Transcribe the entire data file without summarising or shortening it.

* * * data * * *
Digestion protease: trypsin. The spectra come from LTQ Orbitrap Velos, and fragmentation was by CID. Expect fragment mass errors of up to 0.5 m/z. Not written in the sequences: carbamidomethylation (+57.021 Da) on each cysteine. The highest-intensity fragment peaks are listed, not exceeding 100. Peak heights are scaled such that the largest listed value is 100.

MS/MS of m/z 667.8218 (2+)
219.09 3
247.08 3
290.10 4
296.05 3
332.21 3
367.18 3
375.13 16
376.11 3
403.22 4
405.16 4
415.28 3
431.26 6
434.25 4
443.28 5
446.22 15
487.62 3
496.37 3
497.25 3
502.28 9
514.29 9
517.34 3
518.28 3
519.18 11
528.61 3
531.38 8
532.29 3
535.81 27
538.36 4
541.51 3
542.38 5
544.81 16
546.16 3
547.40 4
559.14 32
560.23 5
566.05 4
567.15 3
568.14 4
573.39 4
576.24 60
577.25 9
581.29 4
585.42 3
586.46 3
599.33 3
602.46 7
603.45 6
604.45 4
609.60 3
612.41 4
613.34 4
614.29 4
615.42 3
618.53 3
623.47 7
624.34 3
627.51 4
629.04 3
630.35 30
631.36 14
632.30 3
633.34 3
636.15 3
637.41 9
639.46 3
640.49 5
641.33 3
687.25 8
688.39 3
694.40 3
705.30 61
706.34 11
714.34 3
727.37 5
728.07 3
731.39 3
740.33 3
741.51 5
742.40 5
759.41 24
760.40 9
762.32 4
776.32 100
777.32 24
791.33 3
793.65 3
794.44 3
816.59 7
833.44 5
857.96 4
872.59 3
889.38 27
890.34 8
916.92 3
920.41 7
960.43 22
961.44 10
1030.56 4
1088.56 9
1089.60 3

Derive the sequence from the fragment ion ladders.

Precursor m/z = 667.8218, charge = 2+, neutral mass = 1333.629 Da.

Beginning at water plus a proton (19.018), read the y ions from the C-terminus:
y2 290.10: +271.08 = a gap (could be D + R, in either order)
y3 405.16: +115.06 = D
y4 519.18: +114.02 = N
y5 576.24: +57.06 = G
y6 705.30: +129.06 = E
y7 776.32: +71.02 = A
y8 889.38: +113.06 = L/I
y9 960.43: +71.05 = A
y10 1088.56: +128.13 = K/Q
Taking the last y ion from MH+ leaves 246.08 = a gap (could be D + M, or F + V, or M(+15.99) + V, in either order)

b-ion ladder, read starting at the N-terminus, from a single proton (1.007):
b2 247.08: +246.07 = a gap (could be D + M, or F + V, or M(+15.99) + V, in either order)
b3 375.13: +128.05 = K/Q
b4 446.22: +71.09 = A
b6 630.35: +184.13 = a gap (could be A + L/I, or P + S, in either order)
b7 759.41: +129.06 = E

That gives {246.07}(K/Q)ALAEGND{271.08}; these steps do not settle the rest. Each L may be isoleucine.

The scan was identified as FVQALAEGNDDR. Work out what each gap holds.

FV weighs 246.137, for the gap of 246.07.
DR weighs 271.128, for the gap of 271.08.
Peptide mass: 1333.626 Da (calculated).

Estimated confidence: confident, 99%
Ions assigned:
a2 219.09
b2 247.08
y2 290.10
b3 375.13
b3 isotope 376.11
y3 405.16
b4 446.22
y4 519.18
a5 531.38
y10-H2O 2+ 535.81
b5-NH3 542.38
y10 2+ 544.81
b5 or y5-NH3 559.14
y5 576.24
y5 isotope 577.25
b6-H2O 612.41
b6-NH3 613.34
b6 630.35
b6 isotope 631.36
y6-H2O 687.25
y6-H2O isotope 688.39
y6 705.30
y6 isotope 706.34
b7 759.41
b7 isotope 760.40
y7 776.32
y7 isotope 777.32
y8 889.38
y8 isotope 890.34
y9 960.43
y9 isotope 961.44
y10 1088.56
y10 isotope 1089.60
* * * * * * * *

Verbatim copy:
Digestion protease: trypsin. The spectra come from LTQ Orbitrap Velos, and fragmentation was by CID. Expect fragment mass errors of up to 0.5 m/z. Not written in the sequences: carbamidomethylation (+57.021 Da) on each cysteine. The highest-intensity fragment peaks are listed, not exceeding 100. Peak heights are scaled such that the largest listed value is 100.

MS/MS of m/z 667.8218 (2+)
219.09 3
247.08 3
290.10 4
296.05 3
332.21 3
367.18 3
375.13 16
376.11 3
403.22 4
405.16 4
415.28 3
431.26 6
434.25 4
443.28 5
446.22 15
487.62 3
496.37 3
497.25 3
502.28 9
514.29 9
517.34 3
518.28 3
519.18 11
528.61 3
531.38 8
532.29 3
535.81 27
538.36 4
541.51 3
542.38 5
544.81 16
546.16 3
547.40 4
559.14 32
560.23 5
566.05 4
567.15 3
568.14 4
573.39 4
576.24 60
577.25 9
581.29 4
585.42 3
586.46 3
599.33 3
602.46 7
603.45 6
604.45 4
609.60 3
612.41 4
613.34 4
614.29 4
615.42 3
618.53 3
623.47 7
624.34 3
627.51 4
629.04 3
630.35 30
631.36 14
632.30 3
633.34 3
636.15 3
637.41 9
639.46 3
640.49 5
641.33 3
687.25 8
688.39 3
694.40 3
705.30 61
706.34 11
714.34 3
727.37 5
728.07 3
731.39 3
740.33 3
741.51 5
742.40 5
759.41 24
760.40 9
762.32 4
776.32 100
777.32 24
791.33 3
793.65 3
794.44 3
816.59 7
833.44 5
857.96 4
872.59 3
889.38 27
890.34 8
916.92 3
920.41 7
960.43 22
961.44 10
1030.56 4
1088.56 9
1089.60 3

Derive the sequence from the fragment ion ladders.

Precursor m/z = 667.8218, charge = 2+, neutral mass = 1333.629 Da.

Beginning at water plus a proton (19.018), read the y ions from the C-terminus:
y2 290.10: +271.08 = a gap (could be D + R, in either order)
y3 405.16: +115.06 = D
y4 519.18: +114.02 = N
y5 576.24: +57.06 = G
y6 705.30: +129.06 = E
y7 776.32: +71.02 = A
y8 889.38: +113.06 = L/I
y9 960.43: +71.05 = A
y10 1088.56: +128.13 = K/Q
Taking the last y ion from MH+ leaves 246.08 = a gap (could be D + M, or F + V, or M(+15.99) + V, in either order)

b-ion ladder, read starting at the N-terminus, from a single proton (1.007):
b2 247.08: +246.07 = a gap (could be D + M, or F + V, or M(+15.99) + V, in either order)
b3 375.13: +128.05 = K/Q
b4 446.22: +71.09 = A
b6 630.35: +184.13 = a gap (could be A + L/I, or P + S, in either order)
b7 759.41: +129.06 = E

That gives {246.07}(K/Q)ALAEGND{271.08}; these steps do not settle the rest. Each L may be isoleucine.

The scan was identified as FVQALAEGNDDR. Work out what each gap holds.

FV weighs 246.137, for the gap of 246.07.
DR weighs 271.128, for the gap of 271.08.
Peptide mass: 1333.626 Da (calculated).

Estimated confidence: confident, 99%
Ions assigned:
a2 219.09
b2 247.08
y2 290.10
b3 375.13
b3 isotope 376.11
y3 405.16
b4 446.22
y4 519.18
a5 531.38
y10-H2O 2+ 535.81
b5-NH3 542.38
y10 2+ 544.81
b5 or y5-NH3 559.14
y5 576.24
y5 isotope 577.25
b6-H2O 612.41
b6-NH3 613.34
b6 630.35
b6 isotope 631.36
y6-H2O 687.25
y6-H2O isotope 688.39
y6 705.30
y6 isotope 706.34
b7 759.41
b7 isotope 760.40
y7 776.32
y7 isotope 777.32
y8 889.38
y8 isotope 890.34
y9 960.43
y9 isotope 961.44
y10 1088.56
y10 isotope 1089.60